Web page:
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Colorado Gaffe-Fest Isn’t Confined To Hickenlooper

Colorado’s local races aren’t getting much attention thanks to Democratic Sen. Mark Udall and Democratic Gov. John Hickenlooper’s reelection fights, but they feature some colorful candidates.

In fact, candidates on some down-ticket races are making headlines in ways that they might regret.

Most notably there’s the candidate who warned voters that Democratic Rep. Jared Polis wanted to follow in the footsteps of ISIS terrorists and behead Americans,

La Plata County Sheriff Duke Schirard, a Republican, is awkwardly trying to defend an email he sent in the spring, complaining that local government has been taken over by “liberal, democratic, gun hating, pot loving, abortionist, Obama supporting socialist[s].”

The Durango Herald reported that the email was sent from Schirard’s government issued computer and his work email address. He’d been replying to a constituent who wrote with concerns that a downtown gun club might lose its city-subsidized rent if it didn’t stop requiring members to join the National Rifle Association.

Schirard apparently hit “reply all,” sending his response not only to the original emailer but two others copied on the message — his undersheriff and his political opponent, Democrat Sean Smith, a sheriff’s deputy.

Smith said he held onto the email, debating whether or not to use it in his campaign.

“But the public has a right to know what Schirard thinks, particularly people in the city of Durango,” he told the Herald. “I even told the sheriff to his face last week that I intended to use it.”

Schirard doesn’t deny authoring the email, in which he also told the constituent that because of demographic changes in Durango he doesn’t even want to go downtown any more.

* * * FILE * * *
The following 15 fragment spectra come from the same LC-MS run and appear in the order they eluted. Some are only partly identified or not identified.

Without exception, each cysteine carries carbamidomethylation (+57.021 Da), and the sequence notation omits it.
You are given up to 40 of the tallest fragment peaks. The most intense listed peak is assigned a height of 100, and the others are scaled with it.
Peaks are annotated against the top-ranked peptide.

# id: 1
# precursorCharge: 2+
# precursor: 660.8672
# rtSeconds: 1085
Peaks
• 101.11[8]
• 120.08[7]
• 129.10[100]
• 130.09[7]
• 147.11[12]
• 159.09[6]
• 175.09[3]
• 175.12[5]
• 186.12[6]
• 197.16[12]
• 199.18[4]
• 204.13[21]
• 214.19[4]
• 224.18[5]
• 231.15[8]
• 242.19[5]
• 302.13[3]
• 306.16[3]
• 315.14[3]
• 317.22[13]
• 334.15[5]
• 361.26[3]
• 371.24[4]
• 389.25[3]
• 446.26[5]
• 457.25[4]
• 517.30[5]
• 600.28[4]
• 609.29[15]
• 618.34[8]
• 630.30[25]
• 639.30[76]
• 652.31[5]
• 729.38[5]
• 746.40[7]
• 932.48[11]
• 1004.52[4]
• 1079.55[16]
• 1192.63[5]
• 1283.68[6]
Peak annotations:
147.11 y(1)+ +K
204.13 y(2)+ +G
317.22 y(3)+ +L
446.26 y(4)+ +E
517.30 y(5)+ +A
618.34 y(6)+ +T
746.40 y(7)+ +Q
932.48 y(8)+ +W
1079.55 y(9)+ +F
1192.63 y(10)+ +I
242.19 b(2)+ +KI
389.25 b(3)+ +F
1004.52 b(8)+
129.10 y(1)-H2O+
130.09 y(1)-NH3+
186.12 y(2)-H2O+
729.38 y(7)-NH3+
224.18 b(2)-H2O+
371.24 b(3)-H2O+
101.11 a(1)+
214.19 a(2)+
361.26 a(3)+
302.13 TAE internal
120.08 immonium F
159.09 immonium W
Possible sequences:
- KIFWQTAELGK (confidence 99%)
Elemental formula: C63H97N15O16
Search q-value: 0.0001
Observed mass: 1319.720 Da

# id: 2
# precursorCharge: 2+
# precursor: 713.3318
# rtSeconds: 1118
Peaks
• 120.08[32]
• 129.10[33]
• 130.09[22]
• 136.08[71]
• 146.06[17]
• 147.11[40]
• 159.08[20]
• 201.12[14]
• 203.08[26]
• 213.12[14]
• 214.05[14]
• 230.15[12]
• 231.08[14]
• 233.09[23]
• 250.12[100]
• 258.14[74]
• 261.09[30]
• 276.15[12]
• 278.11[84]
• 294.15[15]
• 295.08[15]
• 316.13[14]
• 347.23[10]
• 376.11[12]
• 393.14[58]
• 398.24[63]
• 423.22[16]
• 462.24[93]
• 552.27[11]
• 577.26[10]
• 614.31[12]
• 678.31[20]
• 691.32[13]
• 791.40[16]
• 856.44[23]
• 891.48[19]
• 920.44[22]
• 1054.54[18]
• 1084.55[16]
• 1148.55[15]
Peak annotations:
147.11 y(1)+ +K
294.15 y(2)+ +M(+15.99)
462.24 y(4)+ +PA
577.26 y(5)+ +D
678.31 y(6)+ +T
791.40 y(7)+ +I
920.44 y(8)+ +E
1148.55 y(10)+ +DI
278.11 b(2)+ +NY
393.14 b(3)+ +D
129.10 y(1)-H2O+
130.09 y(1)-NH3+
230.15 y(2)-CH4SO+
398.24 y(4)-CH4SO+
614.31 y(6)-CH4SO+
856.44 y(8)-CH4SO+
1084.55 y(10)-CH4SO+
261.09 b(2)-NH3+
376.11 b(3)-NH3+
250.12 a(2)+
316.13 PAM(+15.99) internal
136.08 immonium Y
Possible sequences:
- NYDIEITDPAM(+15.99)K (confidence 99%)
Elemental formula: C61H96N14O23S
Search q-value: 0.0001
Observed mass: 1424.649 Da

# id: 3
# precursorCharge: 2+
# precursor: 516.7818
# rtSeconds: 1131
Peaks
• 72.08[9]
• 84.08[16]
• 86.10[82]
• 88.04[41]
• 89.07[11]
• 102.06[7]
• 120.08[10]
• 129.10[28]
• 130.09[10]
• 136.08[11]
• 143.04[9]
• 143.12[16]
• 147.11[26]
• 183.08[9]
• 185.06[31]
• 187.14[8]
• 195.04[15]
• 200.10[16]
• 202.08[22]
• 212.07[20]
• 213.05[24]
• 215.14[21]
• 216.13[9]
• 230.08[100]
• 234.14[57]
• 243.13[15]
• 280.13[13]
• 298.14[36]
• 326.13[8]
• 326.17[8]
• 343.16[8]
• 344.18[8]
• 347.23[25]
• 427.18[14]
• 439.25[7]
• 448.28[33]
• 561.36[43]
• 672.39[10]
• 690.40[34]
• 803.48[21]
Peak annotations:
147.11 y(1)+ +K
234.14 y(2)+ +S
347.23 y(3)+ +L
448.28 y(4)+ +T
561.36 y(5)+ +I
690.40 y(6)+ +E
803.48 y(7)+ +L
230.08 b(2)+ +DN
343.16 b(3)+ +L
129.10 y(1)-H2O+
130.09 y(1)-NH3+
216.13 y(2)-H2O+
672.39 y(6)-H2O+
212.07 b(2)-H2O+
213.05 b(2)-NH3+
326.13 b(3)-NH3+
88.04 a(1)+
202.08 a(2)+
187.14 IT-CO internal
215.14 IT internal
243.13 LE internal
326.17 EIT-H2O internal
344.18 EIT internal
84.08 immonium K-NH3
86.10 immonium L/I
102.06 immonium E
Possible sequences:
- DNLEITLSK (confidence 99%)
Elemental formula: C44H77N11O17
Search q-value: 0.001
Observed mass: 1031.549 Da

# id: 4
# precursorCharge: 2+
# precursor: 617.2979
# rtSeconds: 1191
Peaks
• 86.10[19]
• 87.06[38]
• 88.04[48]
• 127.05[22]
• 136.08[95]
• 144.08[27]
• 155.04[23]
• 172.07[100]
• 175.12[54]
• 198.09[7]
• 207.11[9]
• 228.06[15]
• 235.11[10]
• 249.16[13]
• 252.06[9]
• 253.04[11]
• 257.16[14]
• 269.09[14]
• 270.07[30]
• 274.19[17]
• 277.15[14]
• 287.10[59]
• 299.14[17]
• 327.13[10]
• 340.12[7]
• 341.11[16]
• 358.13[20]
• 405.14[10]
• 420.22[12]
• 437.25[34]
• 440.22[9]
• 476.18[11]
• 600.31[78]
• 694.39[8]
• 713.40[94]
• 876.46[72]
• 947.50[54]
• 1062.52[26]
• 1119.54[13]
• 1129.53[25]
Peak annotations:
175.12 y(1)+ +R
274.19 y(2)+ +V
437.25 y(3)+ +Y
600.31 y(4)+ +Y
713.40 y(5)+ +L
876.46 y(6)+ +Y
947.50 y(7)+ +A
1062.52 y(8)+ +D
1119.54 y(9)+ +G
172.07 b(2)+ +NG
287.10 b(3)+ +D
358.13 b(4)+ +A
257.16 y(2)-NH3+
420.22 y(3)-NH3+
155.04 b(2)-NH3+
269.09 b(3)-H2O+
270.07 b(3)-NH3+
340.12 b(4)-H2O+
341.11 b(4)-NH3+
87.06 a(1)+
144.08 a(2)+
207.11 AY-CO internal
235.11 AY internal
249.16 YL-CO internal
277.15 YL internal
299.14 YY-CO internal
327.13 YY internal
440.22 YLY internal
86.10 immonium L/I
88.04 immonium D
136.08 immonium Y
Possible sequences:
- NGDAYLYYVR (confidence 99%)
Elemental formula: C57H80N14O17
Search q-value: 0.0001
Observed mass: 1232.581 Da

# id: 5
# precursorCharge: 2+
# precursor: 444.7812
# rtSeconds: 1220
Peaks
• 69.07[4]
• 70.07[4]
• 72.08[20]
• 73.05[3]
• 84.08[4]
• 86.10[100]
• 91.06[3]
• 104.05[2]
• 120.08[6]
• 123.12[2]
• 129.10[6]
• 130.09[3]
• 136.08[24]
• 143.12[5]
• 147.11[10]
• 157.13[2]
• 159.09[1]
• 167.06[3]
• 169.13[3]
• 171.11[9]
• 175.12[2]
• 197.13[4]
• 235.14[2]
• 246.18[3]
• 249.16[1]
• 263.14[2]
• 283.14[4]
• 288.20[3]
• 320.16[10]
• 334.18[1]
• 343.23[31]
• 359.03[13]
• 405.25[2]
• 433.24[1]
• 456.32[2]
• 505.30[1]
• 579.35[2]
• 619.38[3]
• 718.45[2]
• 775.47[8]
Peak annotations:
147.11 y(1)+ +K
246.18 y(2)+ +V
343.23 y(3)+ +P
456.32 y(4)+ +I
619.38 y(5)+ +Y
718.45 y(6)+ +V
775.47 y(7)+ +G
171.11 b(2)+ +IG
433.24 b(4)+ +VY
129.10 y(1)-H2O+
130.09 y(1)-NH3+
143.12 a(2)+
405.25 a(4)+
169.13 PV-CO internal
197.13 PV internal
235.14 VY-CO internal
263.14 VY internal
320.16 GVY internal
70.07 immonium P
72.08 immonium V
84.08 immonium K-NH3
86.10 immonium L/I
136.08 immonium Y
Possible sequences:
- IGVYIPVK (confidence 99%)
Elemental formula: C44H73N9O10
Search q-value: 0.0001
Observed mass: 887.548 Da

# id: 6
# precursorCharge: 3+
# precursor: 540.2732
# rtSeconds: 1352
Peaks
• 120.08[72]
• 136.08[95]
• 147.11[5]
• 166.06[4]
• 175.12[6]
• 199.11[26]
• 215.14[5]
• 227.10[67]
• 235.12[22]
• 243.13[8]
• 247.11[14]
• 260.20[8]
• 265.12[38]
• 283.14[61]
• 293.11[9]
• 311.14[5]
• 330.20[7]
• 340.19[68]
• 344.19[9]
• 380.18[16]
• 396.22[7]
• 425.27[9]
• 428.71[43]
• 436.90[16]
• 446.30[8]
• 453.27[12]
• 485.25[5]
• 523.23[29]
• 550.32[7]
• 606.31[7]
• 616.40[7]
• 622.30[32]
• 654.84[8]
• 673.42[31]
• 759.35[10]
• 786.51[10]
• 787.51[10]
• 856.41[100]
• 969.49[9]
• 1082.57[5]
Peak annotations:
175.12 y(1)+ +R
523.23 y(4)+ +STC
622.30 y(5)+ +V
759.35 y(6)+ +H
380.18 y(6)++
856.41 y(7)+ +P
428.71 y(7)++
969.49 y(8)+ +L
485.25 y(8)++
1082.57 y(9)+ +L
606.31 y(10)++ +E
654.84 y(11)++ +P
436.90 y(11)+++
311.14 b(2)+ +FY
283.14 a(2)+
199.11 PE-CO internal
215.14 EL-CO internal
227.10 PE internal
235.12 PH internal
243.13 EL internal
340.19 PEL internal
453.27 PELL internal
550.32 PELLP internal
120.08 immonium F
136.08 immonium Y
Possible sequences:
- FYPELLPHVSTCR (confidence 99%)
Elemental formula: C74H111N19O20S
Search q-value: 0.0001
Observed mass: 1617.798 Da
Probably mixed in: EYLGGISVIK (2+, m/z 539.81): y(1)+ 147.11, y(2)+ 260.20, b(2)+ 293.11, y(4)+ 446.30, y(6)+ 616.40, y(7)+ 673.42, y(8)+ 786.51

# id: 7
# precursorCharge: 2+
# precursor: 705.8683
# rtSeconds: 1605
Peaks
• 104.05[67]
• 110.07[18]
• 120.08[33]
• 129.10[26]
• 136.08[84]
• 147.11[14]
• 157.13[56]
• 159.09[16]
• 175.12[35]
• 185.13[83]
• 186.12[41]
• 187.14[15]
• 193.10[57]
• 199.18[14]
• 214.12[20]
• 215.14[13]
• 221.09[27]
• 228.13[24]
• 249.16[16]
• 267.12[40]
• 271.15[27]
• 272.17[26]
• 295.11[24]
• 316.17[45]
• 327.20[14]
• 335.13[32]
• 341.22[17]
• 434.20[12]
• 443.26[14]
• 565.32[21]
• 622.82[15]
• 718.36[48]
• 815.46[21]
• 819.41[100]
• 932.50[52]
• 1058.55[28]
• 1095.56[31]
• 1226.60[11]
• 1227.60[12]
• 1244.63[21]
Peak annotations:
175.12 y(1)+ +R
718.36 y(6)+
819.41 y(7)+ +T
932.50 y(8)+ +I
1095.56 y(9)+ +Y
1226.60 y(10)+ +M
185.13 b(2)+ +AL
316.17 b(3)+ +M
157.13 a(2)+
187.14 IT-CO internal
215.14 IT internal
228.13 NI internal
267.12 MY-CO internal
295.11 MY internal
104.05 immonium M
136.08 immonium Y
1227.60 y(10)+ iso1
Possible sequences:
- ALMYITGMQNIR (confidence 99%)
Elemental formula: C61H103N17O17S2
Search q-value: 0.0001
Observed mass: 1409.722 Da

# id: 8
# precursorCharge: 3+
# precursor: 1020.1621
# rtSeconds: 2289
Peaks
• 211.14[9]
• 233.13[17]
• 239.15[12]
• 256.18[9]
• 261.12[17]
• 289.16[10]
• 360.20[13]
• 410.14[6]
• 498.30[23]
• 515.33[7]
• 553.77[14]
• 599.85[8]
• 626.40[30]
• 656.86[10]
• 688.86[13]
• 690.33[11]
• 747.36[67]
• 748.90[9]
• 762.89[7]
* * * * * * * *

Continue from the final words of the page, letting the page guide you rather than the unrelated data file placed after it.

“We are disgusted and as upset with the situation as you or anyone else [sic],” he wrote, adding that city leaders want to turn Durango into “Aspen south.” Aspen is generally considered to be politically and socially liberal.

Although he regretted that the email has become public, and admitted he might have been “a little harsh” in describing Durango’s electorate, Schirard didn’t back down from his views.

“I was describing my political philosophy and feelings,” he told the Herald. “I don’t think there’s any doubt that I’m a very politically conservative person.”

In a debate between candidates for Pueblo County Commissioner, meanwhile, Republican challenger Tom Ready defended a Facebook post in which he questioned whether the elementary school shooting in Newtown, Conn., was a hoax.

His opponent, incumbent Democrat Sal Pace, brought up the post when Ready blamed him for raising utility rates.

“A couple weeks ago, I was disturbed by a link you posted on your Facebook page of an article claiming that the Newtown Sandy Hook school shooting is a hoax perpetrated by the federal government to advance a gun-control agenda,” Pace said, according to an article in Westword.

Ready admitted he had questions about whether the shooting really happened.

“To the question of whether it really happened, Sal, some of the people in the videos … If you recall, there was a picture of a man walking in whose daughter had died,” he said over a chorus of boos. “He was smiling and joking. When he walked into the room, he turned, and all of a sudden had tears in his eyes. Why? I question that.”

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